Free learning resources from arts, cultural and heritage organisations.

Fun With Tanka Poems

Recovery Curriculum Resources from Leeds Museum and Galleries

These resources are designed to support a recovery curriculum and can be used in any education setting. They complement the ‘Supporting the Return to School for All Pupils’ guidance in Leeds and the PACE approach of playfulness, acceptance, curiosity and empathy.

Silver wreath sculpture by Junko Mori.
Silver Poetry Spring Fever Ring by Junko Mori

Born in Japan, Junko Mori was inspired by the coastline of North Wales where she now lives.

This silver wreath is made up of 31 different hand-made parts clustered to create a ring of flowers and leaves. Some parts of the silver are polished to make them shiny, while others are left white. The number 31 references the Japanese poetic tradition of the ‘Tanka’ in which 31 syllables are used.

Watch the YouTube video of Junko Mori explaining how she made it:


Expressive Communication

Tanka is a type of ancient Japanese poetry that follows specific rules on the amount of syllables used. The poem as a whole has five lines that add up to 31 syllables. An example below could be:

  1. Line 1 – 5 syllables 'Gaze up at the trees' 
  2. Line 2 – 7 syllables 'Look as far as you can see'
  3. Line 3 – 5 syllables 'Autumn is coming'
  4. Line 5 – 7 syllables 'The red leaves are falling down'
  5. Line 5 – 5 syllables 'Crunching on the ground'

Tanka poems can be based on any theme.

  • Set your class the challenge of writing a Tanka poem; either in groups to create five lines between them or each group takes a line to combine together at the end.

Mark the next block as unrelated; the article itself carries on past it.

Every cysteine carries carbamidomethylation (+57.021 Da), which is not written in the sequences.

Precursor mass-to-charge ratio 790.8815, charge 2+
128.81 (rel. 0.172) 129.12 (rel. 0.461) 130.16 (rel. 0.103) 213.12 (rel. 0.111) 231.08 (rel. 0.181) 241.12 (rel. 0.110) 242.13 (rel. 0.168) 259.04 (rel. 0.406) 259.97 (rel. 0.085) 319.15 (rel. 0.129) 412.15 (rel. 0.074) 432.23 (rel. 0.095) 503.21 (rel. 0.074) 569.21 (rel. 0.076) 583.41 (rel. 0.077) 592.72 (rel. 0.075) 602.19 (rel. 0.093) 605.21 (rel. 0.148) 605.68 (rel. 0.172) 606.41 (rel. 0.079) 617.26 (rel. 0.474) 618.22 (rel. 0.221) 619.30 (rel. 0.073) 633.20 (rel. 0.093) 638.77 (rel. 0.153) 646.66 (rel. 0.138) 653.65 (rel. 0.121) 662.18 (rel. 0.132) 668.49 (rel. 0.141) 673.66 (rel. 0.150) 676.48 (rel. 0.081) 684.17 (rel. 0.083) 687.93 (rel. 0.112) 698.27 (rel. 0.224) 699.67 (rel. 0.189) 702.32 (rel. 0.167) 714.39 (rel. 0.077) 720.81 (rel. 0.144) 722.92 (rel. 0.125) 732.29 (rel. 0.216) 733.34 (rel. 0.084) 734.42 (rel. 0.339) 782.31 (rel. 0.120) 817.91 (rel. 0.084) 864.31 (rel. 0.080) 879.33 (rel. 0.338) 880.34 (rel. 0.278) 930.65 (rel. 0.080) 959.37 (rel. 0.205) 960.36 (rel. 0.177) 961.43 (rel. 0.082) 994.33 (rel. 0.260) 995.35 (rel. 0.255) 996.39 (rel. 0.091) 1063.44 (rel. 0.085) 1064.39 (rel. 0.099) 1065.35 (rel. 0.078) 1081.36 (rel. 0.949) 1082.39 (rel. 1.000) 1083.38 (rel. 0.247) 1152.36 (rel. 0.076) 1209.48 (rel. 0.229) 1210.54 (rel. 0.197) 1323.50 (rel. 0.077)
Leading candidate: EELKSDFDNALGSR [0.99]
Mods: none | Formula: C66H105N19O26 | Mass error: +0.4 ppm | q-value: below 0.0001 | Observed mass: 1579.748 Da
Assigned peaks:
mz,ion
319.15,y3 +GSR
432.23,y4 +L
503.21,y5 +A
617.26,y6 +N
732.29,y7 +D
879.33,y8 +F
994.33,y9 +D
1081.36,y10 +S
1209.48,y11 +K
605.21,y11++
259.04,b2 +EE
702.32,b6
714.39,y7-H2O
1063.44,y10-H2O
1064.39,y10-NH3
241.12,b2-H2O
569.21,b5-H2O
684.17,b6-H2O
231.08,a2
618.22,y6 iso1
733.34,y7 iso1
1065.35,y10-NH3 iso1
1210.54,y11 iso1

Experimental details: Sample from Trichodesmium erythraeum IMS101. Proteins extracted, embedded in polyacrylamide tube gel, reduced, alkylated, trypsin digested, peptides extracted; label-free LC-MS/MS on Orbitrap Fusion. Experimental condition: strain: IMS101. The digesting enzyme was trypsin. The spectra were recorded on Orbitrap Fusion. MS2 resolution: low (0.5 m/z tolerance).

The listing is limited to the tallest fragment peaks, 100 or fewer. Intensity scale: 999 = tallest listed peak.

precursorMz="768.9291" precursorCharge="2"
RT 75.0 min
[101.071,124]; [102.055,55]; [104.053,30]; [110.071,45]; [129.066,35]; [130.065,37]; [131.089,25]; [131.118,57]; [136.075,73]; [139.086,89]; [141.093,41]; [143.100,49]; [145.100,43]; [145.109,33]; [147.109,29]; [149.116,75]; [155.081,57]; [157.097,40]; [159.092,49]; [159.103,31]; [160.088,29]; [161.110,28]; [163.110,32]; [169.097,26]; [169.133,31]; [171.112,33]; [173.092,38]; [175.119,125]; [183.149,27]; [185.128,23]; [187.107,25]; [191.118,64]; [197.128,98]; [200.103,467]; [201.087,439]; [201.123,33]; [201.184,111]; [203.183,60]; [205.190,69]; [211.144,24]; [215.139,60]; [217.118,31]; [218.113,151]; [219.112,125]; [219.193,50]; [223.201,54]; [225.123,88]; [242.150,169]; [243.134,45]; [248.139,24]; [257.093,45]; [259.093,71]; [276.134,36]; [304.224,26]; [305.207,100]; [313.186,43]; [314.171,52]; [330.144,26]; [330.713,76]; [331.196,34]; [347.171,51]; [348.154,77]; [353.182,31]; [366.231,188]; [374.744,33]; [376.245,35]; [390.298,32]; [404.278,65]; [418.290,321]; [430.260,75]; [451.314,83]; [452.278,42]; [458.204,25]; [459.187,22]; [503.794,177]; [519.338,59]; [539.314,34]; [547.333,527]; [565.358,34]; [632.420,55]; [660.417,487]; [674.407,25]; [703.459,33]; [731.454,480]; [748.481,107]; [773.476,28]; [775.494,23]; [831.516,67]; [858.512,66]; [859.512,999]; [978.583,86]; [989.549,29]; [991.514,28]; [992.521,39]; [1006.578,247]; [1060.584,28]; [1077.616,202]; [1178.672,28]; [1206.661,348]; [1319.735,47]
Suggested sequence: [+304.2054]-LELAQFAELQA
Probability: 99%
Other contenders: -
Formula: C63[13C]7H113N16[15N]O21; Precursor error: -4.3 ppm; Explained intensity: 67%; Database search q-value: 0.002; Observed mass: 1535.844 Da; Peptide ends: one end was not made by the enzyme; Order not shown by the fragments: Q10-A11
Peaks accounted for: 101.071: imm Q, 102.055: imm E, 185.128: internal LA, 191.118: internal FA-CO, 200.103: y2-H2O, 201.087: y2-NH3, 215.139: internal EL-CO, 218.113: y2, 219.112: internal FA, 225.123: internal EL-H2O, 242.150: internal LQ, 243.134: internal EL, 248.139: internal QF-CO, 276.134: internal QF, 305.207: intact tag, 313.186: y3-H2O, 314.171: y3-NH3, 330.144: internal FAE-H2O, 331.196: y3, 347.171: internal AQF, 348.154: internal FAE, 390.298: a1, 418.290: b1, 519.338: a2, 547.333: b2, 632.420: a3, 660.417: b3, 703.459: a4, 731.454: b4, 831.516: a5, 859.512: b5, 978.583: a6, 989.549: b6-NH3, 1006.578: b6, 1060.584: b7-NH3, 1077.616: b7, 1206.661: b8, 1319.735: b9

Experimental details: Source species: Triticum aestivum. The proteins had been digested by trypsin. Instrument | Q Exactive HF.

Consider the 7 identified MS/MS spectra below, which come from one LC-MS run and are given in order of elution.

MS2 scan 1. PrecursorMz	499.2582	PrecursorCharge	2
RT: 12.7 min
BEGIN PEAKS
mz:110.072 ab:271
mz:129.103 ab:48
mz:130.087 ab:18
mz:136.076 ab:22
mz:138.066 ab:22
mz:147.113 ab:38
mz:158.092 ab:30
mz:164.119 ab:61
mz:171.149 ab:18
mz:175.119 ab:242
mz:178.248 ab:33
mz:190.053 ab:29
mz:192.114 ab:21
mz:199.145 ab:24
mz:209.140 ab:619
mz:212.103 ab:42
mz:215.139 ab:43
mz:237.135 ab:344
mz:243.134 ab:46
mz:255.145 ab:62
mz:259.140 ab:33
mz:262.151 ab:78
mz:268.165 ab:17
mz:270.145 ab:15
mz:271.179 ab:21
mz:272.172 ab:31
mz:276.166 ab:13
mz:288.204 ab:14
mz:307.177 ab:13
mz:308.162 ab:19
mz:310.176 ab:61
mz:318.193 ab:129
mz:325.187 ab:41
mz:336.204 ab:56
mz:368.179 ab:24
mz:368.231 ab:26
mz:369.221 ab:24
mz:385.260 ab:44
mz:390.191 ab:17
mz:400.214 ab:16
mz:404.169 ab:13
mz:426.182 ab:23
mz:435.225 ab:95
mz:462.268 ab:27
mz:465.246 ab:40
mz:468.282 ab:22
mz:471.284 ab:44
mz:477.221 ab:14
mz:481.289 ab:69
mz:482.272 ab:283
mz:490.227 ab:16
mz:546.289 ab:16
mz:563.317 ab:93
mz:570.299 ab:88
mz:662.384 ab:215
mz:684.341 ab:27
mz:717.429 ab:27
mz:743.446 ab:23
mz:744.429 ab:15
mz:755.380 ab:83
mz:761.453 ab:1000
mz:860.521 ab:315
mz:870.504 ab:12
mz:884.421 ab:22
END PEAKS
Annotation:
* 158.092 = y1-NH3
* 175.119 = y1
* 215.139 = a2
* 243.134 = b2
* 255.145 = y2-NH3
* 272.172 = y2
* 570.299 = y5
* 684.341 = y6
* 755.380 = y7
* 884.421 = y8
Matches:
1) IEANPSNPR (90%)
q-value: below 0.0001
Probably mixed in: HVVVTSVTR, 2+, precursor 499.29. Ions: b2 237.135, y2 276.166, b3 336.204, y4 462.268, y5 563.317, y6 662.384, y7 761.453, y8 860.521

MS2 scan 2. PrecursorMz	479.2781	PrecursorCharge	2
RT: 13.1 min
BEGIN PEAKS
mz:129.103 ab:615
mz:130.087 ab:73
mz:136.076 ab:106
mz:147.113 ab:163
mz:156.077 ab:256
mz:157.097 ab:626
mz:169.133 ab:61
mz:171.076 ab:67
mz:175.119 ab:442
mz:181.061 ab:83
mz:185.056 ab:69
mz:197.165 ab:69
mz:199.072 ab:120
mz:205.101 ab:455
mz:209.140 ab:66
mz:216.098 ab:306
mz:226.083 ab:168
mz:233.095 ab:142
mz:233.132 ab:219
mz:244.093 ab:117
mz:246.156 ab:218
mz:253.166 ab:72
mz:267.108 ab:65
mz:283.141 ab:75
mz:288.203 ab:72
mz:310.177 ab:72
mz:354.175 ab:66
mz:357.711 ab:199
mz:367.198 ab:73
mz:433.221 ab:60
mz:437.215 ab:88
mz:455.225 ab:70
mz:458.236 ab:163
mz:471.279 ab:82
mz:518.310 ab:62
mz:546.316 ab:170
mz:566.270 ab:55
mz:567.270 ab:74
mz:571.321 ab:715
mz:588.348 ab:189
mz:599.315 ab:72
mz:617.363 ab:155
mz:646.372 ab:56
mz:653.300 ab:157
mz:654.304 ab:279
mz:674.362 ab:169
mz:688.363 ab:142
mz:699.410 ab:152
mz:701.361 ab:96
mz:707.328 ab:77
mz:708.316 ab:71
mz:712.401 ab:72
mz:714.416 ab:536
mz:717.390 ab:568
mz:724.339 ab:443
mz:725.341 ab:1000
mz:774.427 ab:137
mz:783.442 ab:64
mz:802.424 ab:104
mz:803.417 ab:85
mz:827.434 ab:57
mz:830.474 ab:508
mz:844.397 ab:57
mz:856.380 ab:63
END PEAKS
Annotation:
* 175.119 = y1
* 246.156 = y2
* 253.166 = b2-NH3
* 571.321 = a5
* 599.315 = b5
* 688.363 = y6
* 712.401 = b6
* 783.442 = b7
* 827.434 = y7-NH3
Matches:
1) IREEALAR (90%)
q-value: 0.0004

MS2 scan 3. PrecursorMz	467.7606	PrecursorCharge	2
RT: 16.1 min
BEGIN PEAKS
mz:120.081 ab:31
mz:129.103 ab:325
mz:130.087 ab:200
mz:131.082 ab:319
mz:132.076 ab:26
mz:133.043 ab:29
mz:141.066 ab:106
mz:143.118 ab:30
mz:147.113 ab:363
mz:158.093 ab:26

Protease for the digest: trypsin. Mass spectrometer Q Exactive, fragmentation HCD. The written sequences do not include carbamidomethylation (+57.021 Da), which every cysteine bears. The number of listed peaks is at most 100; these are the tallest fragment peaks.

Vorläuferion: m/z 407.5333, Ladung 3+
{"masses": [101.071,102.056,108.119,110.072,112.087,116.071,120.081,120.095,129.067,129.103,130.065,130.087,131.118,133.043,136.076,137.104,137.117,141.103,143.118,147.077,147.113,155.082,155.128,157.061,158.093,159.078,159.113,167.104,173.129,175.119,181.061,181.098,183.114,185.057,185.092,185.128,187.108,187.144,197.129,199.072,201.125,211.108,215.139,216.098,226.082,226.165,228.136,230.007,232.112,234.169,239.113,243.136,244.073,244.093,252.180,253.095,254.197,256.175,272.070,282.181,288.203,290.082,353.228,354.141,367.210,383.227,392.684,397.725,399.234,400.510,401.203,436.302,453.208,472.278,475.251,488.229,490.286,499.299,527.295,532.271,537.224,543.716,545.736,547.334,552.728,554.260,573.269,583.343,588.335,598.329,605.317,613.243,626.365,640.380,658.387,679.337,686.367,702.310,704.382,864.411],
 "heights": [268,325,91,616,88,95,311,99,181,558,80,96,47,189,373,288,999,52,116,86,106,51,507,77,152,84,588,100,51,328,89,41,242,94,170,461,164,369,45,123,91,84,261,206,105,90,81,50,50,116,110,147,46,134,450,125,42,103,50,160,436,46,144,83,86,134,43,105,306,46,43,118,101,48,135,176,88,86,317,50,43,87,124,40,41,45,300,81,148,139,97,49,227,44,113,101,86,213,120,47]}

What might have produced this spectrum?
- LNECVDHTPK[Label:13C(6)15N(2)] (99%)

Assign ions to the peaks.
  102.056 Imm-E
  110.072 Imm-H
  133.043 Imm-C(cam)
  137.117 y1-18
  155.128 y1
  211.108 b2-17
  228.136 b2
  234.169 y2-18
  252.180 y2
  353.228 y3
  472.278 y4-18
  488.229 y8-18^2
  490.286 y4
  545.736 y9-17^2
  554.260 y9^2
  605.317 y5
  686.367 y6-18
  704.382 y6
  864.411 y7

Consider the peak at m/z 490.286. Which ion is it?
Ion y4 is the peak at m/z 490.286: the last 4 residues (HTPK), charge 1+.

Silver wreath sculpture by Junko Mori
Silver Poetry Spring Fever Ring by Junko Mori


Part of a recovery curriculum means enjoying being back in the classroom with a chance for fun and laughter.

  • Inspired by the number 31 as used in Junko Mori’s wreath, come up with some circle time games with each pupil assigned a number from 1 – 31 (teachers included if needed). For example, arranging your circle from oldest to youngest or alphabetical order.
  • For a nature theme assign each pupil with a different nature item. Pupils can role play being a tree, bird, flower, different animals etc. and play a memory game to remember what their classmates are.
  • Adapt circle time games to abilities and interests with the aim of working together, problem-solving and decision making.

Acceptance and Empathy

Junko Mori describes this silver wreath as a symbol of the circle of life and infinity.

  • Give each pupil a blank circle and choose a theme such as ‘What Makes Me Unique’, ‘What Makes Me Happy’ or ‘What Are My Favourite Things’. Pupils fill in their circles with drawings, collage, writing and pictures. Take time for pupils to share and discuss their circles, celebrating what makes us different.

Curiosity, Creativity and Collaboration

  • Give each pupil the task of finding something from nature or make something nature inspired. It could be a leaf, a twig, a flower, whatever they choose. If possible, the amount of nature items should equal 31 pieces inspired by Junko Mori’s wreath above.
  • Using whatever you have to hand make a wreath/ ring shape from cardboard. Invite each pupil to add their piece to your classroom nature wreath. Add a loop of string and hang up!
  • Discuss how each individual piece is important, but together they make something new and beautiful.

Silver wreath sculpture by Junko Mori
Silver Poetry Spring Fever Ring by Junko Mori